So once you find the gaps in your family skill set, or find ones that you believe you absolutely need yourself, seek a way of gaining that skill, either by attending a course i.e CPR/First aid, reading a book about the subject and practising i.e Cooking, or marrying someone who has that skill (the last one is a joke).  It is no use during a crisis discovering that you have a house full of food that you have carefully stockpiled, and no-one knows how to light a fire to cook it.  Further more, there is no use having a few fire extinguishers around the house when no-one knows how to use them.  This is one good skill that I have taught to Ben and Kim.  I bought a cheap fire extinguisher and let them practice against one of our fences, with a cardboard box as a pretend fire.  There is nothing quite like pulling the trigger to give you a bit of experience.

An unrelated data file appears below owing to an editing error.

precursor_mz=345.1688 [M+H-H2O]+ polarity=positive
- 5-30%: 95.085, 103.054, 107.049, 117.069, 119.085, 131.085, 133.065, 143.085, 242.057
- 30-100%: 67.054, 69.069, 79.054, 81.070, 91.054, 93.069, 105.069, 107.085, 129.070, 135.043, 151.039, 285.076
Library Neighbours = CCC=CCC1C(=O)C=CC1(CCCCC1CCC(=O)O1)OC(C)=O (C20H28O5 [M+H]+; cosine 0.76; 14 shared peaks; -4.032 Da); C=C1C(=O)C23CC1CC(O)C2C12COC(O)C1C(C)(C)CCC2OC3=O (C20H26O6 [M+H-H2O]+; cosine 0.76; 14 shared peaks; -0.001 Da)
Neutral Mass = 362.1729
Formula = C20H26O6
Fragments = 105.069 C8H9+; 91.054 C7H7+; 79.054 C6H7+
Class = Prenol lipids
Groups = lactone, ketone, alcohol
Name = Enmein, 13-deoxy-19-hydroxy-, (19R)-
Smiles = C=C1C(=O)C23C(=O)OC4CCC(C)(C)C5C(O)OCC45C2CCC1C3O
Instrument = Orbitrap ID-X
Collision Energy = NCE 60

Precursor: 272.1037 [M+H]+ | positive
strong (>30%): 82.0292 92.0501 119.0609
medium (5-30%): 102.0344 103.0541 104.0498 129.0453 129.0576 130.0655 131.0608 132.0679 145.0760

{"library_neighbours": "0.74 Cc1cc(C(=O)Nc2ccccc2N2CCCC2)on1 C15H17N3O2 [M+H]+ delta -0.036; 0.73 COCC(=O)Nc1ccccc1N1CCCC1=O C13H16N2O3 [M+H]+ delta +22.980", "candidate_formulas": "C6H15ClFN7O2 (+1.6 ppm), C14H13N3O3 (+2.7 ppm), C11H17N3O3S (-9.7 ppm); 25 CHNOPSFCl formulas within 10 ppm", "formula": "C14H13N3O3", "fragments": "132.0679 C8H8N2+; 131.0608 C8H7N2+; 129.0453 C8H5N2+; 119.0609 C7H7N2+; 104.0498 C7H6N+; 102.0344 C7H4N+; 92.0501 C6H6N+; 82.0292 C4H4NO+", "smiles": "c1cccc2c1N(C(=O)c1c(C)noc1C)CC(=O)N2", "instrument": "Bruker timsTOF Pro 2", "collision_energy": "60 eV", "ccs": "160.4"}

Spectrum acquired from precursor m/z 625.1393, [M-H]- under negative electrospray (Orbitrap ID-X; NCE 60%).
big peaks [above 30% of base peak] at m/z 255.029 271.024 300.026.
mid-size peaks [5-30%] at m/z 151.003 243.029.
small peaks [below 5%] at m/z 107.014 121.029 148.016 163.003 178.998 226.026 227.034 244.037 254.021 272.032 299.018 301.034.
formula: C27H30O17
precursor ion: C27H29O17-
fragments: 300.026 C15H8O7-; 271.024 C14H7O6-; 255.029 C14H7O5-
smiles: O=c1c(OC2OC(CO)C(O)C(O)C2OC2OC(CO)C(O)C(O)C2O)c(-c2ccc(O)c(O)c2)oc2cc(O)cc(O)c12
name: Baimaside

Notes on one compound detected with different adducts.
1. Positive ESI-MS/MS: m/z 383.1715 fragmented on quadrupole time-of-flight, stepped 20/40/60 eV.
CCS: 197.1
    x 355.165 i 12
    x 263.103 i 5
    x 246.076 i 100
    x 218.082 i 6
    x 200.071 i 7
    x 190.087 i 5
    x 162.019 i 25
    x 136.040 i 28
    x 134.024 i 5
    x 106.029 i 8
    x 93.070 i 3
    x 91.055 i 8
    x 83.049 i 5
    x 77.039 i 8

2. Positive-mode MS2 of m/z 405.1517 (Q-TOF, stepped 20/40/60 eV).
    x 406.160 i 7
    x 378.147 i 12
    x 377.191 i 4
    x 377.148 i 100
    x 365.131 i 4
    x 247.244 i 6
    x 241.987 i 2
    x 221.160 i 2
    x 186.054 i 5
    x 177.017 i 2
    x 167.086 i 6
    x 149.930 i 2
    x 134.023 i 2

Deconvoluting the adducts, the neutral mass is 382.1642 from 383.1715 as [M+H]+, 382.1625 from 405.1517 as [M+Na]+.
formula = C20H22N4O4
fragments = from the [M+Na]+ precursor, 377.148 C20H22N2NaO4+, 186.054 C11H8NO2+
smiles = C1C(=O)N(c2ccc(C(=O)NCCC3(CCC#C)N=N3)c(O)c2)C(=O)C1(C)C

Same goes for practice.  Once you have learnt a skill, practice it regularly if you think it is important enough.  Skills like cooking food, negotiating, planning and organising take time to develop.  Don’t leave it to the last minute when your kids are screaming for food, or critical decisions need to be made that instant.  Practice, practice, practice.  I sound like a music teacher! 

Anyway, at the end of this task, I would expect that you and your family would have a list of skills, you fully understand your competencies, and where you need to seek further information or training.  A good start, but please do follow up and practice or learn those skills you think you need.